Getting there:

I’ve found the best place to pick up a furgon that goes along the Shushicë Valley is by waiting beside the road in the square opposite the Vlora Baskia on Rruga Perlat Rexhepi (the Historical Museum is at the Vlora end of this road). Other furgons leave from this point but you want a furgon that comes the centre of town. Just flag down any one that comes from that direction (possibly going to Mavrovë or Kotë) and ask for Drashovice.

GPS:

40.44681902

19.58655104

DMS:

40° 26′ 48.5485” N

19° 35′ 11.5837” E

Altitude:

64.2m

Arch of Drashovice – Introduction and Statue

Drashovice Arch

Drashovice Arch

A journey along the valley of the Shushicë River is interesting under any circumstances, the road is rough in places (most places) but the view of the mountains and the countryside is astounding and makes the effort worth it. When you add the Arch of Drashovice 1920-1943 it’s almost an obligation.

The Drashovice arch is truly a monumental monument. It attempts to tell a story of two important battles that took place in almost the same location, separated by a period of 23 years, both of which significant in the struggle for the national liberation of the Albanian people.

The monthly political and informative review, Albania Today, published monthly from the end of 1971 until the end of 1990, described the monument thus, reporting a visit that Enver Hoxha made to the region in the beginning of 1981:

The moments of Comrade Enver Hoxha’s visit to the monument ‘Drashovice 1920-1943’ were very moving. This monument, the work of the People’s Sculptor Muntaz Dhrami and the architects Klement Kolaneci and Petrit Hazbiu, is erected in memory of two battles waged in different historical periods in the same place – in Drashovice. It is devoted to the legendary epic of the war of the Albanian people in 1920 for the liberation of Vlora from the Italian occupiers, and another legendary battle which took place in September 1943 after the capitulation of fascist Italy, and in which the partisan forces, led by the People’s Hero Hysni Kapo, routed the German invaders who replaced the Italian troops. The battle went on for more than 20 days and ended in a great victory for the partisan forces.

The monument, which was put up last year, is a work of art which will perpetuate in the centuries the unconquerable strength of the Albanian people in their struggles against the enemy, and their heroism in their legendary wars for freedom and independence. It renders clearly the great idea that freedom is won and defended with blood. With its masterly idea-artistic solution, the monument is a success of their authors and a new contribution to the further enrichment and development of our monumental sculpture.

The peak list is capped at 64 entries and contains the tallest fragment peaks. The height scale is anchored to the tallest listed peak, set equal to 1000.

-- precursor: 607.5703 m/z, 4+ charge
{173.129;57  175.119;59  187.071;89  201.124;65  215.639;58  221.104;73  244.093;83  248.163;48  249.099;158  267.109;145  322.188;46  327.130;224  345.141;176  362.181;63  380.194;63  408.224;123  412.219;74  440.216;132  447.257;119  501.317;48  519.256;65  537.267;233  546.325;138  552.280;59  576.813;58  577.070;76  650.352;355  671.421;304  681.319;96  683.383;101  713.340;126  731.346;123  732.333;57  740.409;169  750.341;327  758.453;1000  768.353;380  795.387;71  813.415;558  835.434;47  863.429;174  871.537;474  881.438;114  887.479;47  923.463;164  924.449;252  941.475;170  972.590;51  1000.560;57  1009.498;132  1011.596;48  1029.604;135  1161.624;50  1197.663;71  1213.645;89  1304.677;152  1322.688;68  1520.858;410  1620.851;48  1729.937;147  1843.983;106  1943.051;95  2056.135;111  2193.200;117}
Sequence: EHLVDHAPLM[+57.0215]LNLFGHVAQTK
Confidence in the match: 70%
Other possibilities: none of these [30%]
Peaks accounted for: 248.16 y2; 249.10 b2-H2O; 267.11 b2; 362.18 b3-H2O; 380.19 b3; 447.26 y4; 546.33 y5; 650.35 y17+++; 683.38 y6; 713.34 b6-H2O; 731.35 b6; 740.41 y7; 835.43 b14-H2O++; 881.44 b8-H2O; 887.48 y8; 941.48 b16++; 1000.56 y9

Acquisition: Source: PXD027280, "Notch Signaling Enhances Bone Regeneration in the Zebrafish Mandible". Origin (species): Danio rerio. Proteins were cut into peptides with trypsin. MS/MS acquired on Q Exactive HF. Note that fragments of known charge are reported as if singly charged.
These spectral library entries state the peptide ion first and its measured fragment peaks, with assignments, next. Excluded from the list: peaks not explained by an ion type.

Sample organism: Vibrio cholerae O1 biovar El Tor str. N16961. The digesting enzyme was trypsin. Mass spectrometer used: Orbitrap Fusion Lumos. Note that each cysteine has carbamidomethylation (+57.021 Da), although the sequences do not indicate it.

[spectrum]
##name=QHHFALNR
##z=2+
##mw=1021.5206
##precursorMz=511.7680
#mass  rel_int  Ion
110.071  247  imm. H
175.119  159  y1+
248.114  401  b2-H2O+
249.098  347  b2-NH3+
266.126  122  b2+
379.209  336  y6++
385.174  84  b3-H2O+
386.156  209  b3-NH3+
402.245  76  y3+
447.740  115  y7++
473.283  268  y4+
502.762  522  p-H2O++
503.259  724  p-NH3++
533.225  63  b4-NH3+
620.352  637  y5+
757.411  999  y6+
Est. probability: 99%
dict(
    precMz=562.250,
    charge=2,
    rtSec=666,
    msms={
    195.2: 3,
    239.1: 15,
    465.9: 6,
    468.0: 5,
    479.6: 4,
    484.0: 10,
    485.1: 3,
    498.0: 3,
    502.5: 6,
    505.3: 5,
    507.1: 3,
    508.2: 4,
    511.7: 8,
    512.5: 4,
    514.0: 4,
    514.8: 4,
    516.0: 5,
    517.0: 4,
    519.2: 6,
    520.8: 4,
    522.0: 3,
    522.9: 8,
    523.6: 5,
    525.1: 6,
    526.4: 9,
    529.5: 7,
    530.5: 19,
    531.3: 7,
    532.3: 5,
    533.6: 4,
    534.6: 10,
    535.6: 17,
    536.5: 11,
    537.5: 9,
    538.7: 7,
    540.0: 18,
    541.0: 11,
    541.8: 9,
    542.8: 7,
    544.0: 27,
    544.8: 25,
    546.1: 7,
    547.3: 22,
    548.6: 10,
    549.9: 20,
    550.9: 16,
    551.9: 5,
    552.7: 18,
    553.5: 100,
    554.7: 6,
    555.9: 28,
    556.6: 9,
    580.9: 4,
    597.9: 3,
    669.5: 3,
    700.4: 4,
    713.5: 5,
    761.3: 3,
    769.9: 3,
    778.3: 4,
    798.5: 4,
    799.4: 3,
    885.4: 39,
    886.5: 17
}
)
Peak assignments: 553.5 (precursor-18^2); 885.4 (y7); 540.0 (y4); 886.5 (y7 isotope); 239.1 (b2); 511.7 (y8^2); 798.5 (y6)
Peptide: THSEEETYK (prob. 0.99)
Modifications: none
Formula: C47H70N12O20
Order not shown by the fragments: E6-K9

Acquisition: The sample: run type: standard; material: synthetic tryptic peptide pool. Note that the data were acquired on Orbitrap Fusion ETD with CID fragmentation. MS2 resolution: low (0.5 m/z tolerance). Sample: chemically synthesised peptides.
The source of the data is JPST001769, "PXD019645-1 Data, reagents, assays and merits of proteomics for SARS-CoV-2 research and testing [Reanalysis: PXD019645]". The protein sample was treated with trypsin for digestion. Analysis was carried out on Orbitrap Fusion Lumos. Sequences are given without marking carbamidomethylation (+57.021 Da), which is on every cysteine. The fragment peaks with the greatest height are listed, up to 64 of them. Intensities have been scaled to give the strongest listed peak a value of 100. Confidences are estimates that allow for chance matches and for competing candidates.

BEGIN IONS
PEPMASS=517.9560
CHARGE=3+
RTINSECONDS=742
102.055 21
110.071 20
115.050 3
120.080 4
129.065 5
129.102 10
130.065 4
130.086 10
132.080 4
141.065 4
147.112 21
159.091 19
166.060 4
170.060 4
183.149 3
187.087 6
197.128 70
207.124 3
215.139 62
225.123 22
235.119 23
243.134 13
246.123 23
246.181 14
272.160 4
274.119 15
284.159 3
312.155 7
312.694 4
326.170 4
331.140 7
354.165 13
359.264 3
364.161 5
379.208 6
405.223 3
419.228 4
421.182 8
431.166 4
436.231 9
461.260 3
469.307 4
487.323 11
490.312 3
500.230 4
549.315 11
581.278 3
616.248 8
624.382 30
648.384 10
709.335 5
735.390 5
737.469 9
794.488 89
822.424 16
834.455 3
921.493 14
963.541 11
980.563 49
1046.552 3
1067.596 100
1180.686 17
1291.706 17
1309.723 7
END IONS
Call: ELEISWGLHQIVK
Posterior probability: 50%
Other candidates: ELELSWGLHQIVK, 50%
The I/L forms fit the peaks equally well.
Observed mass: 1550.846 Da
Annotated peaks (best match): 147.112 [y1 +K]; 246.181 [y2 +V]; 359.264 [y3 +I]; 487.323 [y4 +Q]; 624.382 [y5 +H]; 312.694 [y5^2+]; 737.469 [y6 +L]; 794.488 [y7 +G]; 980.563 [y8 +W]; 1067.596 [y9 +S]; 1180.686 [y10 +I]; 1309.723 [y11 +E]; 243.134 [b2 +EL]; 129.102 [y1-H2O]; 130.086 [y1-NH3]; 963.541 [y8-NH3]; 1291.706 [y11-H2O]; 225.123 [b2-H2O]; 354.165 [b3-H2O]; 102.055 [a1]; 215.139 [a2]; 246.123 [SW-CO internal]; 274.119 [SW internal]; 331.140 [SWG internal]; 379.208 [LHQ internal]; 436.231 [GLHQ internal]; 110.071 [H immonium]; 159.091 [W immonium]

Albania Today, No 3, (May-June) 1981

Mumtaz Dhrami is the sculptor responsible for some of the finest examples of Socialist Realist sculptural art in the 1970s and 1980s, such as can be found in Peze and Gjirokaster. Many of his works of art have been collaborations with other sculptors but this one is only credited to him, and yet it is by far the biggest and most complex in the country. It was completed in 1980. His name and the date of inauguration can be seen at the bottom of the interior of the arch, on the right hand side.

Each half of the arch would stand as an impressive monument in itself but by bringing the two incidents together Dhrami unites the two battles as being part of the overall struggle. Separate they merely celebrate victorious battles against successive foreign invaders but together they refer to the Declaration of Independence in November 1944, the aim of Albanians over the centuries.

However, it was only under the leadership of the Communist Party that real independence was achieved and at the apex of the arch an image, in bronze, of the Albanian flag is surmounted by a star proudly declaring that reality.

Drashovice Arch - Star and National Flag

Drashovice Arch – Star and National Flag

All the decorated Albanian lapidars tell a story but whereas the majority are either short stories or novellas the arch at Drashovice is akin to ‘War and Peace’ with the amount taking place on all the four faces of the arch.

If coming from the direction of Vlora the arch is on the left side, across from the road that takes you over the bridge to the small village of Drashovice itself. There’s a small shop, with an attached bar, at the junction but little else on this side of the river. From the road there are two flights of five low steps which lead to the first element of the sculpture, the a statue, in bronze, of two fighters, one from each era.

Drashovice Arch 1920 and 1943

Drashovice Arch 1920 and 1943

They are depicted as if standing on a mountain, the one on the right (representing the period of the 1920s) is slightly lower than his more recent counterpart. He is dressed in the costume of a warrior from the mountains at the beginning of the 20th century, that is a qeleshe (felt hat), xhakete (jacket) with a cape, a fustanella (a skirt-like garment worn by men) and on his feet opinga, a hob-nailed sandal, turned up at the toe. Around his waist he wears an ammunition belt and has a pouch at his waist hanging from a shoulder strap.